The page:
Genome engineering expert Dr. Perry Hackett was the guest of honor yesterday at the Byolincs “Meet the Expert” series. His mission: to examine ways to make Minnesota a world center for biomedical technology as a 21st century Silicon Valley.
Hackett built a strong career in genetic engineering, or techniques to specifically modify the genome, or all the genetic material, of an organism. Hackett spent a thirty-seven-year career at the University of Minnesota Twin Cities (UMN) and helped to found two biotech companies, Recombinetics and Discovery Genomics.
During his talk, Hackett laid out four key ingredients that he believes are necessary to make Minnesota a world-renowned hub for biotech: money, scientific talent and creativity, biotech leadership, and attitude.
Let’s start with the scientific talent.
“We are one of the world’s hubs for genome technologies and innovation,” Hackett explained.
Several groundbreaking genetic engineering technologies were developed in Minnesota, including the Sleeping Beauty Transposon system and Transcription Activator-like Effector Nucleases (TALENs).
The Sleeping Beauty Transposon system was created by Hackett himself in 1997. This system was integral to perform a technique called gene transfer, the long-term insertion of DNA into the genome of vertebrate cells. This technique can be used for gene therapy, or replacement of defective DNA with functional DNA to treat disease. The Sleeping Beauty Transposon System spurred Hackett’s first biotech startup, Discovery Genomics, in 2000, using the Sleeping Beauty system to treat blood diseases.
TALENs are enzymes, or specialized proteins, that precisely bind to and cut very specific DNA segments. These breaks in the DNA can be used to create defined mutations, or alterations to the DNA sequence. Alternatively, new DNA can be inserted in a highly specific manner between the cut sites. This technique, developed in part by UMN scientist Dan Voytas in 2010, completely revolutionized gene editing, allowing precision targeting of specific regions of DNA at levels “ten million fold higher” than ever before.
Voytas used this technology to launch his own biotech company Calyxt, a bioagriculture startup that genetically engineers healthier, more resistant food plants. Calyxt just issued an initial public offering (IPO) on July 20th, offering stock at $8/share. Less than two months later, the stock is now selling for $28/share.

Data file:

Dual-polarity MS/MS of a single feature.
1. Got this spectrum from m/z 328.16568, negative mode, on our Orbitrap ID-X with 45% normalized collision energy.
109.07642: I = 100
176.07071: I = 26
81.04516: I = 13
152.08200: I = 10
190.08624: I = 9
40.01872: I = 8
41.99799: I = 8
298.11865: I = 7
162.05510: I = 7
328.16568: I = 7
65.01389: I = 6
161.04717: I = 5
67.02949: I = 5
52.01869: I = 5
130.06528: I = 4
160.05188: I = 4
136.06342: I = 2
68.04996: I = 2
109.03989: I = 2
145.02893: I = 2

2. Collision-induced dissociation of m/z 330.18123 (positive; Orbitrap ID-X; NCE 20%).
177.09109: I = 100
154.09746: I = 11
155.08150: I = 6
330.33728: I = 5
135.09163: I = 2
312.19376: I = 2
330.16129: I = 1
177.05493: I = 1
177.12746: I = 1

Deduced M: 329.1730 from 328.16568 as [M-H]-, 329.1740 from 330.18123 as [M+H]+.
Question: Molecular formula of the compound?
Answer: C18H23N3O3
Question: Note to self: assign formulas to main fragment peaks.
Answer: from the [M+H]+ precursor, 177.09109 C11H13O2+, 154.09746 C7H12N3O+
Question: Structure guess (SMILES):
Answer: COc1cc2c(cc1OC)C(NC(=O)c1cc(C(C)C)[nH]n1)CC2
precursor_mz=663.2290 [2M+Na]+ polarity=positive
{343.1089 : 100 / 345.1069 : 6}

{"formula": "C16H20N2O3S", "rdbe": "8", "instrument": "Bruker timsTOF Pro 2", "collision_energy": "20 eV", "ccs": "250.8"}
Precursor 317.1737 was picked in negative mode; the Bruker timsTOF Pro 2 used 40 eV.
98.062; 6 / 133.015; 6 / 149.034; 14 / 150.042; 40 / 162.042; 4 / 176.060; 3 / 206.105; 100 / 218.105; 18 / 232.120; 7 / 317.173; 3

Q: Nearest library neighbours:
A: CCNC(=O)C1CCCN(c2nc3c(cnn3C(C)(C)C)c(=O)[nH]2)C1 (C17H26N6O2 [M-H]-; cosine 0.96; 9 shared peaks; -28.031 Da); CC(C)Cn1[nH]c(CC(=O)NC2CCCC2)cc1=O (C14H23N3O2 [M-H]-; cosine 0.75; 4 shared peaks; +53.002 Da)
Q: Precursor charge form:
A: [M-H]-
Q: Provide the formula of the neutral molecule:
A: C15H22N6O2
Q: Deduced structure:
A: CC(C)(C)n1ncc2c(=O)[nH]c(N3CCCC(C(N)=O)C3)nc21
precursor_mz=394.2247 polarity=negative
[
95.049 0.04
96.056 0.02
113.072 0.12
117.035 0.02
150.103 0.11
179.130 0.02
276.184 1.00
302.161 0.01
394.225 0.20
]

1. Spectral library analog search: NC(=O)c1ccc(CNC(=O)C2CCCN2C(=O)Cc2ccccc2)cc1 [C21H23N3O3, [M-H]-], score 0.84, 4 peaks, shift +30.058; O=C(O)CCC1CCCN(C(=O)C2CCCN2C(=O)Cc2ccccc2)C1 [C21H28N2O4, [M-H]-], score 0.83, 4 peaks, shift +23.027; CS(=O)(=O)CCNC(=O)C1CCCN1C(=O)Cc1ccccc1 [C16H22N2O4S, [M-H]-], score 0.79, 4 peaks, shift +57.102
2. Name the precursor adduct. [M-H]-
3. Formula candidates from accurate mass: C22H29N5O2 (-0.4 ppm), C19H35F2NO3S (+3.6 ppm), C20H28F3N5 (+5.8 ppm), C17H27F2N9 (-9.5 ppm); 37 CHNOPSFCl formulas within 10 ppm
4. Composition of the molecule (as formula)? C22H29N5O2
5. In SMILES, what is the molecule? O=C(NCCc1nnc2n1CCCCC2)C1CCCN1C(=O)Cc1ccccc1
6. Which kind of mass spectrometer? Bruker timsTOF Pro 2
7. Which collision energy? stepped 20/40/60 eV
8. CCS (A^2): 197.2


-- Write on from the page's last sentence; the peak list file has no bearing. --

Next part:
Hackett’s own graduate student Scott Fahrenkrug used TALENs to also start a genome engineering company called Recombinetics, which Hackett says is a “Minnesota biotech story in the making.” Hackett is co-founder of the company.
Instead of genetically engineering plants, Recombinetics specifically edits the DNA of animals to create more robust, healthier livestock and generate highly specific animal models for pharmaceutical and medical device testing. The biotech firm largely works with pigs as a biomedical model, an animal that is a better mimic of human disease, lifespan, and organ size than mice and rats.
Minnesota arguably has the talent and scientific leadership to be a real biotech hub. What we’re lacking, Hackett said, is money and attitude.
Hackett explained that we need to foster a culture in Minnesota where “early failure is an option” and companies can make mistakes and not be penalized for them.
Hackett himself was told he was a failure for not having an IPO with Discovery Genomics. Some of Hackett’s first research at the UMN was to engineer faster growing Minnesota sports fish. After he successfully made the fish, the project was closed due to ecological concerns from releasing the fish into the lake systems.
“Our work was phrased as a biological Chernobyl that would extend from Minnesota to all the way down to New Orleans,” Hackett explained.
However, he said the team did not give up. This technology eventually led to the Sleeping Beauty system, the UMN Beckman Center for Transposon Research, the UMN Center for Genome Engineering, and Discovery Genomics.
Hackett said another piece missing from the Minnesota biotech ecosystem is big money from venture capital. Although the state was recently ranked as the thirteenth wealthiest city by Fortune, Hackett says that money is not making it into the state’s biotech startups. He explained that without local venture capitalists providing money, attracting outside capital, and bringing in validated leadership, Minnesota biotech companies will be forced to relocate to the funding sources.
Byolincs is a group within Mayo Clinic dedicated to training and encouraging entrepreneurially minded scientists and medical professionals. The group holds their “Meet the Expert” series on the second Thursday of every month to learn from active bioscience entrepreneurs.